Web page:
From: Gwen Walstrand (email@example.com)
Date: 06/27/00-03:37:28 AM Z
In response to the discussion about Van Dyke color, I thought I would let
you know my recent experiments with the process. I posted a question a few
weeks ago about whether or not sunlight exposure renders a different color
than artificial UV light sources. I got several responses that confirmed
this and a few that thought otherwise. Since then I've made many tests in
different situations and found the following:
My initial results with sun exposure gave me a much redder/warmer brown
than I wanted. But because my whole darkroom and processing facilities
moved to my house, I wasn't able to isolate all the variables for a while.
What I discovered was that the HUMIDITY and HEAT were causing the prints to
be be reddish and splotchy, not the short exposure to sunlight.
I've moved my equipment again (!) to a lovely, 71 degree airconditioned
darkroom with about 50% humidity. Coating, drying and processing are all
done under those conditions with a short jaunt out to the sunlight for
exposure. My results are now easily controlled and look exactly as they did
when previously using an artifical UV light.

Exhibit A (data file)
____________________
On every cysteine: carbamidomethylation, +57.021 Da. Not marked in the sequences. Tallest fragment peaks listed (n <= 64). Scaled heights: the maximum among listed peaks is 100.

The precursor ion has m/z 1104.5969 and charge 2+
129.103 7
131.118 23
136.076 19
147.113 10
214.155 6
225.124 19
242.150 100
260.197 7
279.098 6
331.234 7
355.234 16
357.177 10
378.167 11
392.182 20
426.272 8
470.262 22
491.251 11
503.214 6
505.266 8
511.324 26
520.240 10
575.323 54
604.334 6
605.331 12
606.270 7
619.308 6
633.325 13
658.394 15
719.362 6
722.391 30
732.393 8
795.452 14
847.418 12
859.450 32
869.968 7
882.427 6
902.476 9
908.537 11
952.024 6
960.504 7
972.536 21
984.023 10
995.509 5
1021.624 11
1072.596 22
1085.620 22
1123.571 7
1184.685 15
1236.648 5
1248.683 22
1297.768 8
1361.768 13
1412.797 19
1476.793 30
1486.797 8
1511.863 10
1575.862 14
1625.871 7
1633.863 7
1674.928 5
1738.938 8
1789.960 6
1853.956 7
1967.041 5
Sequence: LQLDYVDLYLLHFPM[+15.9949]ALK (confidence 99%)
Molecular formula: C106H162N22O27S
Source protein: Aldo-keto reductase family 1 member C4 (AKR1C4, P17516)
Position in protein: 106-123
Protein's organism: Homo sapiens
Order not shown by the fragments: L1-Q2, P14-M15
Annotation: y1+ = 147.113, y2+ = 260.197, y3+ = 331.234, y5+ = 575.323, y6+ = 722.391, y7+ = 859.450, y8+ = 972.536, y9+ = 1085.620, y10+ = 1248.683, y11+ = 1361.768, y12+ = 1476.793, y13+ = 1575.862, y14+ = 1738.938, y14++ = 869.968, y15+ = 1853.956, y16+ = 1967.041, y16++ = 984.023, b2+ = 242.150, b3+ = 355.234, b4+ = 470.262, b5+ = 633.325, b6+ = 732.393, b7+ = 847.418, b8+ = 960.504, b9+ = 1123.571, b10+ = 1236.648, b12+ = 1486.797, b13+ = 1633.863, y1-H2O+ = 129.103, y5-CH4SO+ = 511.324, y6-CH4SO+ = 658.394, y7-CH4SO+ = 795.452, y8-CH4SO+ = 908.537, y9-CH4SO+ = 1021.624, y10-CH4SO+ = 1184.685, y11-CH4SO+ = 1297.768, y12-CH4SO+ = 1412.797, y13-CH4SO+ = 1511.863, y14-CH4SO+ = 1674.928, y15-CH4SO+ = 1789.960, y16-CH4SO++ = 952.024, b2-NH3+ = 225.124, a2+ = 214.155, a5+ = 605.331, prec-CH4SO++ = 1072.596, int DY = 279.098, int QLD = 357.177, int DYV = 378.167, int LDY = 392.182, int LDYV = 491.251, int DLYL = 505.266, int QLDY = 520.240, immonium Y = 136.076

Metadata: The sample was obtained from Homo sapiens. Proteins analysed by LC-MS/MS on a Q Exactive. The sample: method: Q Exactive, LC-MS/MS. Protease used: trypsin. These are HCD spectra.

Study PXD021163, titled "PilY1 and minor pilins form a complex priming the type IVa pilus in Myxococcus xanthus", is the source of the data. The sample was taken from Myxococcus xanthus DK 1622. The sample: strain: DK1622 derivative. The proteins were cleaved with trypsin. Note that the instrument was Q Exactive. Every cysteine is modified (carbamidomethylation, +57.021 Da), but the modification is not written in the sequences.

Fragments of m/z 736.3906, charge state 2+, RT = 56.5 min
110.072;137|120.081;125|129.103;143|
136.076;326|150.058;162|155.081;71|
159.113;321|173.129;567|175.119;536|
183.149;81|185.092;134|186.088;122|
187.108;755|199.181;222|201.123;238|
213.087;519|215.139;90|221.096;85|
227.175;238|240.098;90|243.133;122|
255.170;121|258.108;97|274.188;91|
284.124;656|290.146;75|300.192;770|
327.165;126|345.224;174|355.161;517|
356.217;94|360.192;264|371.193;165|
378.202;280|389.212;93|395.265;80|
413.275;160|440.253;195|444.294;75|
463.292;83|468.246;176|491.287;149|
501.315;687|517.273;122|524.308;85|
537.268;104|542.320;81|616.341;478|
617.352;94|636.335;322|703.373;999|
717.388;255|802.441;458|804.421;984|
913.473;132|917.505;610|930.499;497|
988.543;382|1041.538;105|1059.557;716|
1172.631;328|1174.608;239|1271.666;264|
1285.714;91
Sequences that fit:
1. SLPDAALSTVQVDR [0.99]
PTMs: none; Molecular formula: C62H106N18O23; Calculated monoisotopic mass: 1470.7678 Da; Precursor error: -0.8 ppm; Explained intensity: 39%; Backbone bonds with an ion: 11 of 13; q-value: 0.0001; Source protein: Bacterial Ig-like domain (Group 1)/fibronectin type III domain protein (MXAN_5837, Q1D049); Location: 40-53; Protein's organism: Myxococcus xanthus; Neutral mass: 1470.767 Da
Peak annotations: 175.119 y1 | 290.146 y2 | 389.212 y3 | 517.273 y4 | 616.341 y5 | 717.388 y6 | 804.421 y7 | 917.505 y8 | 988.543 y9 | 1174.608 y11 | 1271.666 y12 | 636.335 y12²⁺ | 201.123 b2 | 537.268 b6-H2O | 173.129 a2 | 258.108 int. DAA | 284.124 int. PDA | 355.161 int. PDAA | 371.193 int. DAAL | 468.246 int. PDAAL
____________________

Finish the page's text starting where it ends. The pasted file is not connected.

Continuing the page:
I also found that a fixing bath that is too weak will not properly clear
the highlights of that yucky yellow stain or change the color to the rich
brown I wanted. My sodium thiosulfate suffered from the moisture as well
and just wouldn't make that dramatic change happen when it hit the tray. My
solution was to scrap the dry version of sod. thios. for common Kodak
Rapid fix mixed to film strength stock solution (without the hardener),
then diluted 1:16 for use. Freshness, contrast, warm white highlights....
success! I've also found that Stonehenge papers give the nice rich dark
brown or black/brown color that I like.
It's a wonderful process. If only the prints lasted longer...
This archive was generated by hypermail 2b29 : 07/14/00-09:46:46 AM Z CST